You can acquire new moves by purchasing them with Zeni like the previous games, or with the new optional medal currency; techniques are fairly cheap when bought with medals, and if you have a save from the first game, you will be able to a heap of them at the start of the game. Furthermore, if you transfer your character from the first Xenoverse, you will keep any attacks and gear that is equipped to the character and he will also remain part of the main story. The game has a slightly increased roster with the movie characters, but the main bulk of the lineup seems to be pretty much the same as the first one, which is a bit disappointing.

The game has brought back PQ side quests from the previous title to help flesh things out, although sadly many of the missions are simply rehashes of what you played in the original Xenoverse. Dimps has also removed much of the random factor of quests, which was one of the underlying negative factors of the original, which means you can obtain your items a lot faster then before, making things overall far less of a grind. The benefit of this is you can gear up very quickly, though the flip side means you will have less incentive to play the game once you’ve acquired all the gear you want. On the plus side, there’s the new new six-man expert missions which can be played offline with random bots or online with other players, featuring enhanced enemies from the story such as giant ape Vegeta and turtles. There is supposed to be raids, and the main reason why this review is so late is because I was waiting till I could attempt the raid; sadly, at the time of writing I still was not able to get into a single raid. At launch Xenoverse 2 suffered with some noticeably long loading screens, though this problem has been since been patched by Namco.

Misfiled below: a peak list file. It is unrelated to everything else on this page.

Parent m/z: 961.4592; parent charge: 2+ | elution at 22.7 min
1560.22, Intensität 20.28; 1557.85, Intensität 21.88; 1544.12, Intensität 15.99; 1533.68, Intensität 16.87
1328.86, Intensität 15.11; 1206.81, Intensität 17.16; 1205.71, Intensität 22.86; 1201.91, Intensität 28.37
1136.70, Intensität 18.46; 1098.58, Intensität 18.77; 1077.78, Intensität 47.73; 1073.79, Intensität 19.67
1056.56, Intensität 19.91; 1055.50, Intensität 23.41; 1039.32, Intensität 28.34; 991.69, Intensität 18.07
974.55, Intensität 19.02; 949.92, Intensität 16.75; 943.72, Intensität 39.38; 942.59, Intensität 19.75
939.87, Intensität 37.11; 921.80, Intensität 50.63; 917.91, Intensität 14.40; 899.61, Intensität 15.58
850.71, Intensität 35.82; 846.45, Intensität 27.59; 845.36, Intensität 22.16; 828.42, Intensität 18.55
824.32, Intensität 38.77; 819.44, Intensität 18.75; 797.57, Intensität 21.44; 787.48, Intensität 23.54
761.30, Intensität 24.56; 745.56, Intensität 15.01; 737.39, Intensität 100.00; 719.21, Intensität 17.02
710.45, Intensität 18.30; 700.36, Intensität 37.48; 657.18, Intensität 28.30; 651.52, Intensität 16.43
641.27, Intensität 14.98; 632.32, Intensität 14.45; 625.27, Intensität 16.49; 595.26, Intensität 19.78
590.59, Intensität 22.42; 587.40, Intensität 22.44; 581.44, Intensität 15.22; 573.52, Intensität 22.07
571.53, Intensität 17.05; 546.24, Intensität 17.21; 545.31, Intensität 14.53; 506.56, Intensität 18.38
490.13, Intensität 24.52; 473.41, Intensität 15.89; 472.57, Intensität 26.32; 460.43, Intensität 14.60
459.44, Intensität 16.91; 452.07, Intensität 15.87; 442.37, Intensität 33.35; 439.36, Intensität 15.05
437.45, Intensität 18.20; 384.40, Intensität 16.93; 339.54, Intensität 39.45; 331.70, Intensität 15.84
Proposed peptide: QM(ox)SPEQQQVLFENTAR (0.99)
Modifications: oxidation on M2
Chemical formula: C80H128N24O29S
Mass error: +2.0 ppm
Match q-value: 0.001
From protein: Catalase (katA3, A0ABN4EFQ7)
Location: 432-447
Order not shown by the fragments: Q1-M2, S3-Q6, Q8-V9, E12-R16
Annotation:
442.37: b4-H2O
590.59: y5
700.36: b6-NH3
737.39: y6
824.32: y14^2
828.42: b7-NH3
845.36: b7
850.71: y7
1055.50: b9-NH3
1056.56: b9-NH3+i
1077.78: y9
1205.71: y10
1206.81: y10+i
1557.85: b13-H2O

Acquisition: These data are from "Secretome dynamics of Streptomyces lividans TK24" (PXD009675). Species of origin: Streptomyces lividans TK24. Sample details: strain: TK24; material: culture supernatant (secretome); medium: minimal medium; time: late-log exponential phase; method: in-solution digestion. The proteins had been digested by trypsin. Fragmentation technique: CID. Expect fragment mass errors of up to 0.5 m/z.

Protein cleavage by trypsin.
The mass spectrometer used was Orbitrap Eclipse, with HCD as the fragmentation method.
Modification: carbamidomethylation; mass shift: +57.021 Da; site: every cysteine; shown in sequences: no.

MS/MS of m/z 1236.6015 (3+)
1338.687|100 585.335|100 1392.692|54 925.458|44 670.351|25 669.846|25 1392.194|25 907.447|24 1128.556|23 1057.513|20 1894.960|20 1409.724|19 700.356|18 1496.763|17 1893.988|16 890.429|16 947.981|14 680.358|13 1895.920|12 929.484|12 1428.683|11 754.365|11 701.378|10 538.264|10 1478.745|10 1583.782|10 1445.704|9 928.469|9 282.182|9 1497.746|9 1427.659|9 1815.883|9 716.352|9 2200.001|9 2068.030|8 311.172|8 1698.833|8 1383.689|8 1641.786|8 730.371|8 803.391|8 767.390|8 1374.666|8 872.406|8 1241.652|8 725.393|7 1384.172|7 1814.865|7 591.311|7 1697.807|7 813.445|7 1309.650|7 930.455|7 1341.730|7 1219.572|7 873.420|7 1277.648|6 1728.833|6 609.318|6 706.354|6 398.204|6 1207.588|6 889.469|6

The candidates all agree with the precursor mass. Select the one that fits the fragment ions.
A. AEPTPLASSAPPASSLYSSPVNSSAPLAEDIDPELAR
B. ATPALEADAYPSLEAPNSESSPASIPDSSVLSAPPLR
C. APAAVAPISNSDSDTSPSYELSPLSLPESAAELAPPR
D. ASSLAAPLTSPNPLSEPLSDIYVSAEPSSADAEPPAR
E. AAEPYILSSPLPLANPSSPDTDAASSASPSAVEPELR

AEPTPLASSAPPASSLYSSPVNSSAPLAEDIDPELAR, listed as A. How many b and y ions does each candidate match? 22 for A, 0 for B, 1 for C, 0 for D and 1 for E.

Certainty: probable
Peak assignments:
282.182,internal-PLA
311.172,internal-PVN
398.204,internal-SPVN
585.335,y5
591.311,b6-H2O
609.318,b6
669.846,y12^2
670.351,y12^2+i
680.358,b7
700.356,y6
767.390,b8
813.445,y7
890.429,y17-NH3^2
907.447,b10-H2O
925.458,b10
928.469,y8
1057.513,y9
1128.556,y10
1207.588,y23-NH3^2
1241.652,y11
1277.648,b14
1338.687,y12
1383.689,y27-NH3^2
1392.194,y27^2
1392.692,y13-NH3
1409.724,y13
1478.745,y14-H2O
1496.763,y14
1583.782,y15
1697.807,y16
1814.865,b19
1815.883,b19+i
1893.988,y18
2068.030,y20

One issue I have with PQ titles, especially online, is that if you are not the host of the match you will not get the ranking at the end of the bout. As such, no matter how cool you look or how much effort you put into the round the score will not matter at all. In addition, this seems to also not count towards Trophy progression either, so if you are trying to complete the game and get all the Trophies, you will have to host the PQs.

Xenoverse 2 features a very advanced versus mode with standard 1v1, 2v2, and 3v3, plus an endless battle function and the ability to disable level benefits for matches. The split screen now includes multiple different stages unlike the previous outing. Overall, the online experience feels alot smoother, though until the recent patch the namekians were highly overpowered, though Dimps seems to be really trying to balance the content with a series of new updates being made available.

Xenoverse 2 still has some of the issues left over from its predecessor, but the smoother combat and improved online experience definitely provides an improved gameplay experience. Yes, there’s some elements that could still be tweaked on the combat side, and the visuals aren’t exactly groundbreaking (they look very similar to last year’s effort), but overall Dragon Ball Xenoverse 2 is still worth checking out for fans of the long-running series.



The Final Word

Smoother combat and great multiplayer options make Xenoverse 2 worth a play for fans of the series.